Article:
Former President Ali Abdullah Saleh has said he is ready for a “new page” in ties with the Saudi-led coalition fighting in Yemen, in a bid to end nearly three years of war. His call was welcomed by the Saudi coalition.
Ali Abdullah Saleh, Yemen’s former president, said Saturday he was willing to talk with Saudi leaders as his coalition with Iran-backed rebels appeared to be crumbling.
Saleh’s overture came as his fighters battled Houthi rebels for a fourth day in the capital, Sanaa.
“I call on our brothers in neighboring countries … to stop their aggression and lift the blockade … and we will turn the page,” Saleh said in a televised speech.
“We vow to our brothers and neighbors that, after a ceasefire is in place and the blockade is lifted … we will hold dialogue directly through the legitimate authority represented by our parliament.”
His comments were welcomed by the Saudi-led coalition, which said in a statement that it was “confident of the will of the leaders and sons” of Saleh’s General People’s Congress (GPC) party to return to Arab fold.
Saudi leaders have fronted a coalition of Sunni Arab nations that have been fighting Saleh and the Iran-backed Houthi rebels since early 2015. The Arab states recently imposed a total blockade on Yemen after a rebel missile was shot down near Riyadh, the Saudi capital.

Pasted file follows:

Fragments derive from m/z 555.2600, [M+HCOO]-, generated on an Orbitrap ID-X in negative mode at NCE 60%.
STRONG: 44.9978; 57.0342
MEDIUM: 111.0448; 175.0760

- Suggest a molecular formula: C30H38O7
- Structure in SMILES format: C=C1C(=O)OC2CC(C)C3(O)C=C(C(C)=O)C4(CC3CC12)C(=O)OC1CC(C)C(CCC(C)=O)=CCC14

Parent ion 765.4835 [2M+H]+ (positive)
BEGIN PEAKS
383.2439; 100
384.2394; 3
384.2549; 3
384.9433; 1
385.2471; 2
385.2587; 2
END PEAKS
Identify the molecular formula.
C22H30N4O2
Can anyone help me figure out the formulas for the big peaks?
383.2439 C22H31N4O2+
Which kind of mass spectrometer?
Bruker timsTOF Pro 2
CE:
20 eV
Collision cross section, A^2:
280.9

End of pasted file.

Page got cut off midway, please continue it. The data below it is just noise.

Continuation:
Sanaa has been rocked by an eruption of violence this past week between Saleh’s supporters and the Houthi rebels. Dozens of fighters have been killed and injured, and residents now fear a new front in an already brutal war.
Accused of betrayal
Saudi-owned Al Arabiya television reported that at least 80 people have been killed in this week’s clashes between forces loyal to Saleh and Houthis. Tensions between the former allies have grown in recent months, with Saleh supporters accusing the Houthis of trying to monopolize power.
The coalition accuses Saleh, who heads the GPC, of betraying his Arab neighbors by joining forces with the Houthi rebels. The Houthis are widely believed to have the support of Iran, with whom Saudi Arabia has been waging an increasingly tense political struggle for regional influence.
Meanwhile, Houthi leader Abdel-Malek al-Houthi called for dialogue with Saleh and his rebel forces to end the growing violence between the two factions.
In televised comments, al-Houthi called on Saleh to “be more mature” than his forces and to “let the General People’s Congress seek with us judgment of the sane and elders in this country. The wrongdoer then should be held responsible.”
Yemen is one of the Arab world’s poorest countries. Since 2015, it has been locked in a devastating civil war pitting Saudi-backed government forces against Iranian-supported rebels.
Yemen has become a humanitarian catastrophe, with more than 10,000 people killed in the fighting and at least 2 million displaced. A cholera outbreak has infected nearly 1 million people. The country is on the brink of famine.
mm,bik/cmk (dpa, Reuters, AFP)